Are you on Wellbutrin SR (150 mg twice daily), Wellbutrin XL (300 mg in the AM once daily), or (not likely) the instant release Wellbutrin (100 mg 3 times per day)?

If you're on the instant-release or SR, you can go up to 400 mg/day with 100 mg IR 2 twice daily or 200 mg SR twice daily.

If you're on XL, you can go up to 450 mg, either by taking 3 150 mg tablets or adding a 150 mg SR or 2 75 mg IR tablet(s) to it.

There's also two brand-name formulations of Wellbutrin at the 450 mg dose. Forfivo XL 450 mg is a once daily extended-release tablet, and Aplenzin is a different salt of bupropion (bromide instead of hydrochloride) and the 522 mg dose of Aplenzin is equivalent to 450 mg of Wellbutrin XL/Forfivo XL. Some say Aplenzin is "smoother" than the hydrochloride salt version, so you may wish to ask about this version of it, but make sure your insurance covers one or both of those before asking your doctor for a script for it—insurance companies don't like to cover those brands anymore... It doesn't make sense for Aplenzin, sorta kinda makes sense with Forfivo XL though...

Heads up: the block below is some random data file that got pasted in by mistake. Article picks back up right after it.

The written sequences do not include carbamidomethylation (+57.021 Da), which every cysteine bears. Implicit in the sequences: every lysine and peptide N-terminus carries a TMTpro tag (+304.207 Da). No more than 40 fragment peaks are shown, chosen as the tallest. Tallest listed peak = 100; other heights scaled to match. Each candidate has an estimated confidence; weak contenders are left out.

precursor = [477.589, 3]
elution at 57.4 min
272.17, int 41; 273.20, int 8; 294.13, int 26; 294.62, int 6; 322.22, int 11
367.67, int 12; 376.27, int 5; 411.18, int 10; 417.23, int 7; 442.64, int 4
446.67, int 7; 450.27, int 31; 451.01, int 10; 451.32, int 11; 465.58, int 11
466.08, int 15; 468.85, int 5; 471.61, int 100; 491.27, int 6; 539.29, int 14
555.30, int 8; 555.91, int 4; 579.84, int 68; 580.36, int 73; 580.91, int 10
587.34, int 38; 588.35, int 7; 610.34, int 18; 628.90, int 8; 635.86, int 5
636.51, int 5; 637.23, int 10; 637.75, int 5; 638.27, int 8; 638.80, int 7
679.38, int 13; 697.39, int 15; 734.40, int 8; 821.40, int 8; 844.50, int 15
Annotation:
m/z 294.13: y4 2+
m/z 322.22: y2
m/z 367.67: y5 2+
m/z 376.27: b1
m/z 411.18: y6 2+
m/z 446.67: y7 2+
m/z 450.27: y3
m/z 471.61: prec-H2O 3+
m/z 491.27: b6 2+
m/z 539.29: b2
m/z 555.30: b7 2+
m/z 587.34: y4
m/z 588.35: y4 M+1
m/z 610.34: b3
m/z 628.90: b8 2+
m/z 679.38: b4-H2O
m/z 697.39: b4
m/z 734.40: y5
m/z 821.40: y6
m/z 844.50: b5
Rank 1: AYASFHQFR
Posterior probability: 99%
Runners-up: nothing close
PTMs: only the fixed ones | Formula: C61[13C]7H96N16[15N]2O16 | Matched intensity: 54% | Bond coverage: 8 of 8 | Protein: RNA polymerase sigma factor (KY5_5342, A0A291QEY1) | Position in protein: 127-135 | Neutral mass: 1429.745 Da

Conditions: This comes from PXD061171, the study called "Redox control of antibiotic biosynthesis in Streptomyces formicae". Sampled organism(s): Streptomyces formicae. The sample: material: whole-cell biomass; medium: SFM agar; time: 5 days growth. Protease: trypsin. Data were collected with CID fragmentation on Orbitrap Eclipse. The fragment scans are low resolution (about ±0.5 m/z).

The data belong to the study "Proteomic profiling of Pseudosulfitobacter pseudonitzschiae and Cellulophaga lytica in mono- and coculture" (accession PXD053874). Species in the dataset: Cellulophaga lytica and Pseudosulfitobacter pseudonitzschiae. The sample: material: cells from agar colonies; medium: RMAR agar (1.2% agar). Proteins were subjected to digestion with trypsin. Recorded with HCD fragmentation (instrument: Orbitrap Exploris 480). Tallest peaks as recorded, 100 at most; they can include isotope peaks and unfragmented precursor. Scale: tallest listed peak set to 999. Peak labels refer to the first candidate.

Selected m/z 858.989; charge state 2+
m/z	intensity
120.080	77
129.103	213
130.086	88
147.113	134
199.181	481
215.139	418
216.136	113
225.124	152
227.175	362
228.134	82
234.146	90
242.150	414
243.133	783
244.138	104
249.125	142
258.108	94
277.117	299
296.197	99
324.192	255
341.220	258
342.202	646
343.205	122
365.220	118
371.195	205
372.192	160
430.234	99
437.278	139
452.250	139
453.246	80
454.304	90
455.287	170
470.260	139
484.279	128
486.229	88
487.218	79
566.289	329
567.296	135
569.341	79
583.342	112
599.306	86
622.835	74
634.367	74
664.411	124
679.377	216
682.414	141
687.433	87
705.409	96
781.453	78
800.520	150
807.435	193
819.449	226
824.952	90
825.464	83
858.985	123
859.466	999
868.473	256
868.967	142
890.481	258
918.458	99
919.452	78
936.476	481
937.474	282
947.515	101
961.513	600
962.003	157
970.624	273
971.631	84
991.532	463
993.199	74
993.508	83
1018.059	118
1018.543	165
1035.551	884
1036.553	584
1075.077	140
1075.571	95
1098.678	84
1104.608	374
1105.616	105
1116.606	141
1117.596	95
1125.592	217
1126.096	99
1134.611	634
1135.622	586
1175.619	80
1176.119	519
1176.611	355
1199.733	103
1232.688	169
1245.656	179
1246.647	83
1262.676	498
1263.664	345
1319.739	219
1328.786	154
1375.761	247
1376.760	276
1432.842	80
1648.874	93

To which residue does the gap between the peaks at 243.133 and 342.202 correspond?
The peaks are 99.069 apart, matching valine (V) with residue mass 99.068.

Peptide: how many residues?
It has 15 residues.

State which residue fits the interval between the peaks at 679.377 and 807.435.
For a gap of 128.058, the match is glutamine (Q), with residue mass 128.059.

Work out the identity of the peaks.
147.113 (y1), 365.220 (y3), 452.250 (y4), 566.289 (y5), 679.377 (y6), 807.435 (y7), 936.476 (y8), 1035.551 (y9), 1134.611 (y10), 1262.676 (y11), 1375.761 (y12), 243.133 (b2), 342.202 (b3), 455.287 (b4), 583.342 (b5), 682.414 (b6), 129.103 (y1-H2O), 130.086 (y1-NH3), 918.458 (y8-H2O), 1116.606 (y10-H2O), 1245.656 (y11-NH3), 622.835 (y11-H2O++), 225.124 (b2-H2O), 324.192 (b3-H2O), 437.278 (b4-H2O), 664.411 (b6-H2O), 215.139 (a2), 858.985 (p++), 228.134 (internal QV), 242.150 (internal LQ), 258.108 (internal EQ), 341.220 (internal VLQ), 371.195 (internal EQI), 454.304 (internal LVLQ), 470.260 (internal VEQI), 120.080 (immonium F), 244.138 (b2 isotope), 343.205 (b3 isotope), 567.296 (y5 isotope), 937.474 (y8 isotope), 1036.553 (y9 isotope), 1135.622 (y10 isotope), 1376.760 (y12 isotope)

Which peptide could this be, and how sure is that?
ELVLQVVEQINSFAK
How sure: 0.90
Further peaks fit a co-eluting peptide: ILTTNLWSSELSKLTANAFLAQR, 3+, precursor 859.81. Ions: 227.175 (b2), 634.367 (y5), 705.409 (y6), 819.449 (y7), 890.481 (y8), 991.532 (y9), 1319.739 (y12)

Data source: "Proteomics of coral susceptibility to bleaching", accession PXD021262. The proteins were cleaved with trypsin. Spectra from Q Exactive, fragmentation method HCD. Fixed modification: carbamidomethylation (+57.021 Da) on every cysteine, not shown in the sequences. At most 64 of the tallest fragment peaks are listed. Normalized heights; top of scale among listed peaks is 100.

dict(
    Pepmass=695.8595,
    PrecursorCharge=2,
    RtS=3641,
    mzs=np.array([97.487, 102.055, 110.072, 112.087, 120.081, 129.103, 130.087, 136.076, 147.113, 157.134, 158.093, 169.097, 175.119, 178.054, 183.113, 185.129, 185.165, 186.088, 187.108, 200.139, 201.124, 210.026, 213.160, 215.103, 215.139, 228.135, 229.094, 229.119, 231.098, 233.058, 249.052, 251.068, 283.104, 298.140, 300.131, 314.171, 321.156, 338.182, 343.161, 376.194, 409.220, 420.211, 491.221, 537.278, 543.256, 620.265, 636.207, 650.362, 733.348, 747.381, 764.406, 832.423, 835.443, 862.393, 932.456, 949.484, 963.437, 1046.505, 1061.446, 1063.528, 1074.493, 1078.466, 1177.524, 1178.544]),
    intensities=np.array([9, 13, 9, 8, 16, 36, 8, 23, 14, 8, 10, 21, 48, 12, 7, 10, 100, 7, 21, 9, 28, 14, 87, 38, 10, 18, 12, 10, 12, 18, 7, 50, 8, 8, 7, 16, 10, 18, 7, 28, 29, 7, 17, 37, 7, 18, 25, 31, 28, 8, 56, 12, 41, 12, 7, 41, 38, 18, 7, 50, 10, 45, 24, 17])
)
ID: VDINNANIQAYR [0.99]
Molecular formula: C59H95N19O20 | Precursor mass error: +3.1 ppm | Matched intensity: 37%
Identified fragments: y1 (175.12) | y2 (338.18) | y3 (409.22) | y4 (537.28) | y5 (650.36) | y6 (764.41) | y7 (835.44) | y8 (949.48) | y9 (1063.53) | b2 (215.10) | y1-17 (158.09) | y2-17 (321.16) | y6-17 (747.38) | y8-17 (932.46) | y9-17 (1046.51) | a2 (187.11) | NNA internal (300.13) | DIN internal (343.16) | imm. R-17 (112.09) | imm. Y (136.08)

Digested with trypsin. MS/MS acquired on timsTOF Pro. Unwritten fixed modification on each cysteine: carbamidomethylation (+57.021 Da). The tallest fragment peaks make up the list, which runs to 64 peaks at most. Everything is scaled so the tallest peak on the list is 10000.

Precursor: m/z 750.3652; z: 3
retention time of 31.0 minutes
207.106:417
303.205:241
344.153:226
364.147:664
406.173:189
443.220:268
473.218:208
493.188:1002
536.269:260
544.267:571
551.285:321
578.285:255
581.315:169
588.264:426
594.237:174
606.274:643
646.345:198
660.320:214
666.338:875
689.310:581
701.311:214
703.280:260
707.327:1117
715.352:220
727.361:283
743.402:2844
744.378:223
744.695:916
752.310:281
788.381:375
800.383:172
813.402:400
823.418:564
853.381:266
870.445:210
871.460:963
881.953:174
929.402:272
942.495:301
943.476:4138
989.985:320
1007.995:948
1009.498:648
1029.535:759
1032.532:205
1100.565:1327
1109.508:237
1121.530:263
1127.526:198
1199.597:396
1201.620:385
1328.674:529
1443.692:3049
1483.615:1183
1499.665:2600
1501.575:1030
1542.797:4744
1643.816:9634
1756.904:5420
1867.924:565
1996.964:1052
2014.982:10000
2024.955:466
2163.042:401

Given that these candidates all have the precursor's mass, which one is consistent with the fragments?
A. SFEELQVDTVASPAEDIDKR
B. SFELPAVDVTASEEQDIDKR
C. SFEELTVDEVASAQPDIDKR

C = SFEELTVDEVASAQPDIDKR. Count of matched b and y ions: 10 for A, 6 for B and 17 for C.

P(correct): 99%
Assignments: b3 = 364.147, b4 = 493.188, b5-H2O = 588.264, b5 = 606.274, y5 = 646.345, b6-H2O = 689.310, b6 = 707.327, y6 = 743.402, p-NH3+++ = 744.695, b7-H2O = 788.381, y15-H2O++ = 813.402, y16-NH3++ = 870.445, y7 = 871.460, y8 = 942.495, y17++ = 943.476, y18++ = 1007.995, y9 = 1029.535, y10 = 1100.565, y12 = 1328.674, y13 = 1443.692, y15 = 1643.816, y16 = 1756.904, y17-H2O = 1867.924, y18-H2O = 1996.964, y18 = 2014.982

Alternately, while not commonly used for depression, a stimulant could be used to augment the noradrenergic and dopaminergic effects of Wellbutrin. Ritalin (plus other products/brands, as well as Focalin) is an NDRI like Wellbutrin but more potent, and amphetamine-based products (Adderall, Dexedrine, Evekeo, Vyvanse, Desoxyn, etc.) rather cause your brain to "squeeze out" the norepinephrine and dopamine (and to a lesser degree serotonin) from storage vesicles into the synapse as well as causing mild reuptake inhibition and in higher doses, monoamine oxidase (MAO) inhibition. Some respond to both, some respond to the Ritalin-based ones and not the amphetamine-based ones, and vice versa... Just gotta try them if your doctor is on board with it.